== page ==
When starting play, you don’t need everyone of the players to read up on all the simple rites, the attribute miracle levels, the imperator and chancel rules, the gifts-bonds-afflictions system and the atlas of creation (the parts of it that “every power should know”). You sit down and play, and if at least one of you have read it I bet some of the setting elements will sneak in anyway - but for the HG to be able to ask “Rook, you follow the voice of an Angel. What do you know of heaven, is it real?” and then have the group commit to the answer is a freedom that doesn’t diminish the setting.
The world of this game is very different from the standard Nobilis world. It is the product of a number of thoughts, ideas and pieces of old-fashioned laziness.
First I thought, I want to play Nobilis. And AW is a really good system I want to play in. So combine. Then I realised, Nobilis has a few things I don’t want in AW, or that I can’t figure out how to make work in AW.
Firstly, the Familia Celaestis and the Imperator, meaning the PCs have to be best friends and work together. Sure, they can be mad at each other, but it’s such a ridiculously bad idea to actually hurt your Brother Celaestis that it won’t happen. I want it to be the other way around, like in AW - they have circumstances, ideally dictated by the Hx rules, that make sure their story is one story and not four separate ones, but if one of them kills another off in session 3, then that’s what happens.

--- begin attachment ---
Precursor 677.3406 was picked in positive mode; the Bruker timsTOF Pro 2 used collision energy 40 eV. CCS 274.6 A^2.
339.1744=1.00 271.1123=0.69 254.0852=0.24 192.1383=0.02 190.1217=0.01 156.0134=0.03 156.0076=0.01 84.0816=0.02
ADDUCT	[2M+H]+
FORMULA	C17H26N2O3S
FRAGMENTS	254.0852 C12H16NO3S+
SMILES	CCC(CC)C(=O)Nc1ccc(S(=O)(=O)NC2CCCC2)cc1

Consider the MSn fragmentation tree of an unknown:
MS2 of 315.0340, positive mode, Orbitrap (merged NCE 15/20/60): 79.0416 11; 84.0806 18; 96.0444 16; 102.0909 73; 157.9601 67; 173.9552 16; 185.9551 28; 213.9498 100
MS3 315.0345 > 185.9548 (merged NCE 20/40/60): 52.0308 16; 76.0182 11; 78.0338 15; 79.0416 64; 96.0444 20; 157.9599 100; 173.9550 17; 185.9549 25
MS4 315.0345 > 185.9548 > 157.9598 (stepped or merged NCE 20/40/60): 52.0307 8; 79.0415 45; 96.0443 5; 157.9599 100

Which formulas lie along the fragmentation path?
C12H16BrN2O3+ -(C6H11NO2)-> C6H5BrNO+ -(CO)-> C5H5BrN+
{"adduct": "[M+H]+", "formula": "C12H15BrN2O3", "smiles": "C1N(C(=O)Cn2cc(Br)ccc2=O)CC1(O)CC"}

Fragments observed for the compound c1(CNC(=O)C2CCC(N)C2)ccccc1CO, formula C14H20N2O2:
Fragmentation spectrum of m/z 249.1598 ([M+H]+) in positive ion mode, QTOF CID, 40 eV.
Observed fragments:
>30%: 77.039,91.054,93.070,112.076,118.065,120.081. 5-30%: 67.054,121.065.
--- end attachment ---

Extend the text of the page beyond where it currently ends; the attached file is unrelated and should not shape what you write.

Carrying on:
So the familias were scrapped, and thus the imperators too. Now we have to redefine the world of the Nobilis. A noble is a mortal who gets an estate stuck inside him somehow. These estates aren’t distributed by a centralized anything, but just find their way around. If the Power of Fire dies, the estate is left to the mercy of the world, and will hopefully wind up being found by another mortal. Maybe the previous Power managed to write a will or appoint a successor, and his friends carried it out. Maybe he passed the estate on to his daughter before walking to the fatal confrontation with a hole in his chest, meaning he’d have died hours later even if he hadn’t been killed.
Then there’s this part about the AW setting that makes it work, and that’s the combination of scarcity, lawlessness and free-for-all feeling. I’m not saying that I can make a Nobilis games that plays as fun as AW, but I’m pretty sure I can’t do it if I don’t pay heed to this. So Nobilis’ world has to go dirty.
Okay, let’s try this. Nobles are humans who get ennobled, maybe often by mistake. No-one takes care of them, though often someone finds them and maybe tries to recruit them or kill them. They’re drawn into this other world of supernatural intrigue, where nobles, angels, devils and excrucians fight a completely free-for-all. I’m thinking of having a Lord Entropy that doesn’t care, but if I leave him out too we can really get the vibe - there’s no authority for what you do. You nobles are a law unto yourselves, and just like Roark can decide to just go burn the neighbouring hold down, Arikel the Power of the Night can try to kill the Power of the Sun to increase his own influence.